You might recognize names like NordicTrack, Freemotion, Life Fitness, Bowflex, and Precor, but if you don’t know why these names hold their strong reputation, their name doesn’t matter much. Bigger isn’t always better, so whether you’re looking for top-of-the-line commercial treadmills or the best budget treadmills, take the time to review the motor specs to align your future treadmill with your needs.

FAQs: Treadmill Motors

What type of motor does a treadmill use?

Treadmills generally use a direct current (DC) or alternating current (AC) motor, depending on factors such as durability, performance requirements, noise level, size, power output, price point, and longevity to name a few. There are also manual treadmills on the market that don’t require a motor and are reliant on the user’s effort.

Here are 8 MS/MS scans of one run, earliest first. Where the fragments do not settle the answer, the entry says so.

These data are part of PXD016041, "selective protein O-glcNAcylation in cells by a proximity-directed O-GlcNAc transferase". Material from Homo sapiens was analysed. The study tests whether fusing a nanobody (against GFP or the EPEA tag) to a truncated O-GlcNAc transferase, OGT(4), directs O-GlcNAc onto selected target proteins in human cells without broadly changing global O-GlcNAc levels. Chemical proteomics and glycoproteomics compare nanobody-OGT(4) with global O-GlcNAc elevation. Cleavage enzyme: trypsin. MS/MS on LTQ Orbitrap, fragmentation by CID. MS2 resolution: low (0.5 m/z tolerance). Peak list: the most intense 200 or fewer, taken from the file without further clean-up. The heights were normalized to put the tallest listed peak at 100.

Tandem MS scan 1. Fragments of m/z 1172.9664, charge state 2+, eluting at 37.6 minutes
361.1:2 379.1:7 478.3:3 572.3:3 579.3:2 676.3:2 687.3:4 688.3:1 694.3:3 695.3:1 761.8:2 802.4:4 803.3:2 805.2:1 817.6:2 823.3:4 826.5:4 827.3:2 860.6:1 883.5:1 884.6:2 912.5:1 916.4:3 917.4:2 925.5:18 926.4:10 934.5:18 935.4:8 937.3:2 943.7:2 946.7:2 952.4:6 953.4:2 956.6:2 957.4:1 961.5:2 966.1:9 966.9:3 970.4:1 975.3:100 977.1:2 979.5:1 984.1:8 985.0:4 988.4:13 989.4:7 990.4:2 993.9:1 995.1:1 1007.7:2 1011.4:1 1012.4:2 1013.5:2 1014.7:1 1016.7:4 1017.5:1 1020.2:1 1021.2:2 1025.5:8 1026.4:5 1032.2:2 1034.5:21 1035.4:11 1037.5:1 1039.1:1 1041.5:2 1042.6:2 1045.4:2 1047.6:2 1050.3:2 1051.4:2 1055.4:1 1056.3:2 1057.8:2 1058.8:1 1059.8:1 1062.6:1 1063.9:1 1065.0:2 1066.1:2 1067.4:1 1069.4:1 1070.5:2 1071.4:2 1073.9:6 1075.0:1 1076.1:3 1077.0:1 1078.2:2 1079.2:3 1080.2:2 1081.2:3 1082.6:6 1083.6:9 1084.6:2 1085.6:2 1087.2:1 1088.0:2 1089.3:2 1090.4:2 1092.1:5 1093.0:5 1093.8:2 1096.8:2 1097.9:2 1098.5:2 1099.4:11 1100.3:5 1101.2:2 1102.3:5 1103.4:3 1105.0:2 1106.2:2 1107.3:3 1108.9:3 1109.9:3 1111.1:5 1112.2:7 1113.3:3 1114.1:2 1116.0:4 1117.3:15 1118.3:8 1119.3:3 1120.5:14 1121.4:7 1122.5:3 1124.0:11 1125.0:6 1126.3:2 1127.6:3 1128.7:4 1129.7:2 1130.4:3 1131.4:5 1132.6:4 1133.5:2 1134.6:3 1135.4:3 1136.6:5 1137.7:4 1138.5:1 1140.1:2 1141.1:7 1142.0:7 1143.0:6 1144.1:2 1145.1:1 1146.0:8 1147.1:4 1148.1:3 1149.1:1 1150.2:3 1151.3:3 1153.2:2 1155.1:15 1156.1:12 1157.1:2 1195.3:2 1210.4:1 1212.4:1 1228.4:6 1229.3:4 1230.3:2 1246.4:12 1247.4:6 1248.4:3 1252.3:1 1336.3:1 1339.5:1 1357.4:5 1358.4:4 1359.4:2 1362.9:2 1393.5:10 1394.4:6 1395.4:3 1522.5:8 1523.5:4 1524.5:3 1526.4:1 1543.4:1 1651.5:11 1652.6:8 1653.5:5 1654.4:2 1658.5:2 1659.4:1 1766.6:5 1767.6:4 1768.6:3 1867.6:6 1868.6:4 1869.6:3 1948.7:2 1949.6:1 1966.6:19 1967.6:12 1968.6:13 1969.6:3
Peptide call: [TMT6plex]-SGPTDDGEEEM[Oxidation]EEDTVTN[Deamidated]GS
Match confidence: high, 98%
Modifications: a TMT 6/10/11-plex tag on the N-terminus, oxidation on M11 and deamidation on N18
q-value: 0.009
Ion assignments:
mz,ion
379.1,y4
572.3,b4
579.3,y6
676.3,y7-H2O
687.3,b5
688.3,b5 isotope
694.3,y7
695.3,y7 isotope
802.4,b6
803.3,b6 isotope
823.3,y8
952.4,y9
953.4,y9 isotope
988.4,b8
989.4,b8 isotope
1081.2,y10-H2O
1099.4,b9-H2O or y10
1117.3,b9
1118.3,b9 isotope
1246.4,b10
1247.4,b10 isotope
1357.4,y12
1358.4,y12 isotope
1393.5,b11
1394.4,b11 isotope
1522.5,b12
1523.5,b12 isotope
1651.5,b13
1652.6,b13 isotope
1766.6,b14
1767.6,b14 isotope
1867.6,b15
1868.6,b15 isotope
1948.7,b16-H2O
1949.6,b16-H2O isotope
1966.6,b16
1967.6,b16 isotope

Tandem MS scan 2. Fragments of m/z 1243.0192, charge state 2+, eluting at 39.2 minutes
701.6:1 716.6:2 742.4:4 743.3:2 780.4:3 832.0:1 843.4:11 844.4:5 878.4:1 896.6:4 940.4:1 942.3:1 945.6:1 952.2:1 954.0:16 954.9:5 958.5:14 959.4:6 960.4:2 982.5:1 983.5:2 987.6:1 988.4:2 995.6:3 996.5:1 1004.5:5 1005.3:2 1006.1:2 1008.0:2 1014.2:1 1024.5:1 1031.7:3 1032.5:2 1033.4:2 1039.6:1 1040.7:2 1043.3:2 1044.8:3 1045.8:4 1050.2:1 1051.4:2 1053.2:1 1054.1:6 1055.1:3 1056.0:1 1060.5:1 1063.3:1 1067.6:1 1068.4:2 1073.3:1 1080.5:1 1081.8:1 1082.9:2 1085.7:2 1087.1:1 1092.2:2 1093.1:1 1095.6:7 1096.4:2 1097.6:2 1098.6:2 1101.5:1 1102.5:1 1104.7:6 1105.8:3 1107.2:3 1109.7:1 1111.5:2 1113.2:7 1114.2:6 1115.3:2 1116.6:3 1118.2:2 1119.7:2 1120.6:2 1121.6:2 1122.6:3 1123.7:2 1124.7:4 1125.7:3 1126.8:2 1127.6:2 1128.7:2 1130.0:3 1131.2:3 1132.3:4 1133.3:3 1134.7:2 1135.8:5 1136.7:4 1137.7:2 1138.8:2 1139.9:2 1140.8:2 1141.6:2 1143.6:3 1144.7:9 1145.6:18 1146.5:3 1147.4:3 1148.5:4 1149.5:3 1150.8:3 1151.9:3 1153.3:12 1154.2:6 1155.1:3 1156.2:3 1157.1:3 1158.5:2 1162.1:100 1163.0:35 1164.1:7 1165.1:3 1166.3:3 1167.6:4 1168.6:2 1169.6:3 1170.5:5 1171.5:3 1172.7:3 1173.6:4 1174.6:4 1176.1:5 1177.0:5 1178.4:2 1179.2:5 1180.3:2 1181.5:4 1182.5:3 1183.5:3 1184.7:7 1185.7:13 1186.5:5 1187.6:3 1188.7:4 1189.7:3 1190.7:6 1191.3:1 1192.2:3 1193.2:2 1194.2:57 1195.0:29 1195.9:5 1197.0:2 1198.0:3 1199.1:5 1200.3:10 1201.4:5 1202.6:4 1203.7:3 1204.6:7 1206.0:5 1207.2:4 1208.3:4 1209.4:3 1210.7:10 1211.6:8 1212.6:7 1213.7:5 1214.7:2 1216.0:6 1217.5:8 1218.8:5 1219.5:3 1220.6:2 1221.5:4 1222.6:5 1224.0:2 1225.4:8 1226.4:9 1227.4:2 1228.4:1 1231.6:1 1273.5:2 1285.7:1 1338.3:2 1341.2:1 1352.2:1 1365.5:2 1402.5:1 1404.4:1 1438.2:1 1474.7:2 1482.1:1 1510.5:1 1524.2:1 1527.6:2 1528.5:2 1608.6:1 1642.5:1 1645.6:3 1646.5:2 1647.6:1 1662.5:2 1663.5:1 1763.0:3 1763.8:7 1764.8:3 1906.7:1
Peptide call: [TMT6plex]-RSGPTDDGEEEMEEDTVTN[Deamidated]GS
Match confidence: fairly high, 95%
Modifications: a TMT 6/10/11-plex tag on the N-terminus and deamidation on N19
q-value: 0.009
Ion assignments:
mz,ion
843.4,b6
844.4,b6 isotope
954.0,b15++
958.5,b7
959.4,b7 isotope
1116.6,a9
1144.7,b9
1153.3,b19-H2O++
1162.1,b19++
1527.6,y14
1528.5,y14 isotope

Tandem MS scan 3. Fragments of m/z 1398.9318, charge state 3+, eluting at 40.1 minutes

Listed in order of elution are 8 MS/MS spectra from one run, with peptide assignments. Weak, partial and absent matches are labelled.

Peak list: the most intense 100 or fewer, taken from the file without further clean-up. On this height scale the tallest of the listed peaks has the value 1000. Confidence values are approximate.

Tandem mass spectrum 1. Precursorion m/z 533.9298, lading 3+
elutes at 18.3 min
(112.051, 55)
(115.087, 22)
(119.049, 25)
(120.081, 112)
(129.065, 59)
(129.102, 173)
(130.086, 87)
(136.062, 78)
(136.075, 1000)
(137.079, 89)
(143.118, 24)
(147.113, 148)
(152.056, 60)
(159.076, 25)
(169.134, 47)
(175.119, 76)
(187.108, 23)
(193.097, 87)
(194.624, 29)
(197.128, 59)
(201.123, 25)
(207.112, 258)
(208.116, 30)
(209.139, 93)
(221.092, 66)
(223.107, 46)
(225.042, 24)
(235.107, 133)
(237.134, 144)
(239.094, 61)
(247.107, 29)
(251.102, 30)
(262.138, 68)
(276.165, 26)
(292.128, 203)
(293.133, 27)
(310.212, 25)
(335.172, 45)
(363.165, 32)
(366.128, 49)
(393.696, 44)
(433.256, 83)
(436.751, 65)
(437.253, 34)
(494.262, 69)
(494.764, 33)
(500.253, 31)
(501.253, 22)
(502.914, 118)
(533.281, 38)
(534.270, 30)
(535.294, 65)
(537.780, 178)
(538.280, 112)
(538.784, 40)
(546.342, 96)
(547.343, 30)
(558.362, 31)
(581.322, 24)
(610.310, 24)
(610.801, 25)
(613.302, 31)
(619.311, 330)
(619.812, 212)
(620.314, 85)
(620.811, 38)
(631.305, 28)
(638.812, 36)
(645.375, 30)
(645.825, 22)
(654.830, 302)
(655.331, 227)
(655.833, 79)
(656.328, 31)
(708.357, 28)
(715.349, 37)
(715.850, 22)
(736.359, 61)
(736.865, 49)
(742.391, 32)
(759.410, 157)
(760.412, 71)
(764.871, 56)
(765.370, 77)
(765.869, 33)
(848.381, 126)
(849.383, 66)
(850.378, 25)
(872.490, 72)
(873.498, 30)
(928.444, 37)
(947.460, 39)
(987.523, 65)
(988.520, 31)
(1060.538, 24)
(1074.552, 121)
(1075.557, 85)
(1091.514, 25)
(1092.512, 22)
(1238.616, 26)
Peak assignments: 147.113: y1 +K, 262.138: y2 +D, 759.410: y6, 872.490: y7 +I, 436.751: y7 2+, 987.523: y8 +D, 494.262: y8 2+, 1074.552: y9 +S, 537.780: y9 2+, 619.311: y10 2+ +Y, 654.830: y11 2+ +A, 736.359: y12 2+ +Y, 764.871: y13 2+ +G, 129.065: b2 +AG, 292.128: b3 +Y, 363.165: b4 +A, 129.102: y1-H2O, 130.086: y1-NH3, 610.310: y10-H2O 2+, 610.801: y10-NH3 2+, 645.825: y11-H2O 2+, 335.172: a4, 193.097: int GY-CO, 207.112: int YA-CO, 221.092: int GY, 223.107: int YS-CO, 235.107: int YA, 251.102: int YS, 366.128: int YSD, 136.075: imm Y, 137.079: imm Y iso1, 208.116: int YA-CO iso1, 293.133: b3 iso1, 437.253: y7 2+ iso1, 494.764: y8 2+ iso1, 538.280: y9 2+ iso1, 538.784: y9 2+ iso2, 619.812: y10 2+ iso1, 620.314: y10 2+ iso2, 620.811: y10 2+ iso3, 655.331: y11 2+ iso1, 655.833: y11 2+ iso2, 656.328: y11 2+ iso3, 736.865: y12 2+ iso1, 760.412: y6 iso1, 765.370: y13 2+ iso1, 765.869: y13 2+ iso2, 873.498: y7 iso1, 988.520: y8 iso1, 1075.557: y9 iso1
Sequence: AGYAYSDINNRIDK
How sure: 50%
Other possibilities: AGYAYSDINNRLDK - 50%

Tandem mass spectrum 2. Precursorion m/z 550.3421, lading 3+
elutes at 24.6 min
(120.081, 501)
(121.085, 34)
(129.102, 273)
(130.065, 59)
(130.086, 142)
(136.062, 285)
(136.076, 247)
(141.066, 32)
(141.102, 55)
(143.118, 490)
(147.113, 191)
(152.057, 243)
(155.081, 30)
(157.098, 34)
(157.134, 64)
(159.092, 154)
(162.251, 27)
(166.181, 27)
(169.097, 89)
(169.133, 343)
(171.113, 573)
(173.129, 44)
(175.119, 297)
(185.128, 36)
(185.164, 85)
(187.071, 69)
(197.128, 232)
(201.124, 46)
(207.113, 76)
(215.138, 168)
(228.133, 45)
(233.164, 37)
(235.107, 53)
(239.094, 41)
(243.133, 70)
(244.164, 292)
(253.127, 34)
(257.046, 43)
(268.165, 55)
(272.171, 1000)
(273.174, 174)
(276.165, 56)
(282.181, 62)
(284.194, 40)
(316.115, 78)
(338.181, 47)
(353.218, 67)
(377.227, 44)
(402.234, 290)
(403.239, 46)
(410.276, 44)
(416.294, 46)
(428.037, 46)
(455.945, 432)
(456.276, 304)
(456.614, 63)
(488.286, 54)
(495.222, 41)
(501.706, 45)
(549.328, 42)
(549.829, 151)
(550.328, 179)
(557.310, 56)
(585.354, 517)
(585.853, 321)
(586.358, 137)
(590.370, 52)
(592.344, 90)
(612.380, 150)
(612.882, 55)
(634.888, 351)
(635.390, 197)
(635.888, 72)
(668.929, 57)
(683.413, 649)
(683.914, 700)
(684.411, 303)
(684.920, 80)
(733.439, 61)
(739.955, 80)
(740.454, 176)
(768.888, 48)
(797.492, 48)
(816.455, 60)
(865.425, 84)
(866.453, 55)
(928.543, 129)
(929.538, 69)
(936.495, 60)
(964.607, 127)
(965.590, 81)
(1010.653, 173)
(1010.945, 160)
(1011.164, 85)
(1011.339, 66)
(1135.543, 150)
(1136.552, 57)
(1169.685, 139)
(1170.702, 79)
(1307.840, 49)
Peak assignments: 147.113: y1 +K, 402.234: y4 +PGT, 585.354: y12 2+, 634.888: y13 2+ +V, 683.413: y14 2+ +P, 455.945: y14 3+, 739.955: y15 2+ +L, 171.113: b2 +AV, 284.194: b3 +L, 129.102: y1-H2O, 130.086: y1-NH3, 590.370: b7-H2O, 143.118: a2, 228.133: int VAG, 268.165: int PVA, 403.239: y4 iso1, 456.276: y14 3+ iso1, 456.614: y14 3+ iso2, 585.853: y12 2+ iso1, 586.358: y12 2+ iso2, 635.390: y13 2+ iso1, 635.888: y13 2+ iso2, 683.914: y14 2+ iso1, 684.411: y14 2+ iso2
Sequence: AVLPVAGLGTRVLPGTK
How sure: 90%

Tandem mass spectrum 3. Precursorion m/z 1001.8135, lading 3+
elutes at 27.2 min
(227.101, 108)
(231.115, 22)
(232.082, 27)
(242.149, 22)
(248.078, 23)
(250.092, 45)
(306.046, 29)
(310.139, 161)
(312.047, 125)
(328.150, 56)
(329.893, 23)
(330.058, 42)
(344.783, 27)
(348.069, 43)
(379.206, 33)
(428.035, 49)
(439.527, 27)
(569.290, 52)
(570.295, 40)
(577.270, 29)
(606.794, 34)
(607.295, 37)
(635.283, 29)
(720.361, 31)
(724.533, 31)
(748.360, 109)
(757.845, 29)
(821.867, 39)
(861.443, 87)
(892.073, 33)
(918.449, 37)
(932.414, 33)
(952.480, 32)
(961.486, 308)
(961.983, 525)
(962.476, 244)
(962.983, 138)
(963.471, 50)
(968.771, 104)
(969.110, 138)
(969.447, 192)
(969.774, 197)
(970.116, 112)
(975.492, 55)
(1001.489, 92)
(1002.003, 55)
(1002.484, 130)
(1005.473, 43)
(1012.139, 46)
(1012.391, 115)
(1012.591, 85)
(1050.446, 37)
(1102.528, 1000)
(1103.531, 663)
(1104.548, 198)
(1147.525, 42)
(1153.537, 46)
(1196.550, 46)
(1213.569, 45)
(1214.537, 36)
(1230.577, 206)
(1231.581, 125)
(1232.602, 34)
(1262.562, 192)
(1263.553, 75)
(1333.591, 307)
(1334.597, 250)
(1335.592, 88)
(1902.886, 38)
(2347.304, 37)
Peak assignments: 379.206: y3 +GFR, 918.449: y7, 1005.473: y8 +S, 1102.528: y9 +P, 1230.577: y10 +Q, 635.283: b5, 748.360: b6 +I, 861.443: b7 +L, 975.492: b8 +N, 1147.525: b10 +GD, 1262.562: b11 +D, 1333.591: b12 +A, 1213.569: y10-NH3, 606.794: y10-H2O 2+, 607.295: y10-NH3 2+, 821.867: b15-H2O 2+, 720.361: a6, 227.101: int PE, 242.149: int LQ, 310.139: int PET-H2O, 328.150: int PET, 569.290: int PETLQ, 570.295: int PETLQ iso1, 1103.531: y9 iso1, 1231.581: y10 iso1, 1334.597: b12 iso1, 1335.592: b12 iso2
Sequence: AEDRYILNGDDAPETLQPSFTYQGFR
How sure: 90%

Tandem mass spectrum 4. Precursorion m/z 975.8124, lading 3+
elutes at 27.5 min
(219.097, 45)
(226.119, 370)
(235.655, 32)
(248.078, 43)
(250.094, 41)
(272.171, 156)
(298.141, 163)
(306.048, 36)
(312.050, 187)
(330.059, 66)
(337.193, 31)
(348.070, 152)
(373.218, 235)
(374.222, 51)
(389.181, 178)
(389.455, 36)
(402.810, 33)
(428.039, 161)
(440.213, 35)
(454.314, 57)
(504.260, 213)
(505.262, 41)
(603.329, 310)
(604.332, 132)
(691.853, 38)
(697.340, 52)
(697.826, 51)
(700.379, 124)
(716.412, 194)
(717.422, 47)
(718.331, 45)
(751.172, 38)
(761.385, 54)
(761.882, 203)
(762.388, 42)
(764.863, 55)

How much does it cost to replace a motor?

The brand, model, horsepower, and motor type will all determine the cost of replacing a motor. If your warranty has expired and you need to call the treadmill doctor, you can expect to pay anywhere from $150-$500 or more, plus any labor costs associated with installing it.

What size motor is best for a treadmill?

The size of the motor should be directly related to how the treadmill is used. Generally, a bigger motor will be more expensive, but a bigger motor is irrelevant to someone who only uses it for walking or occasional light use. Weight, speed and incline ability, horsepower, and frequency of use are all factors that will play a role in choosing the right size motor and increasing the treadmill’s lifespan.

The post Treadmill Motors: What You Need to Know  appeared first on BarBend.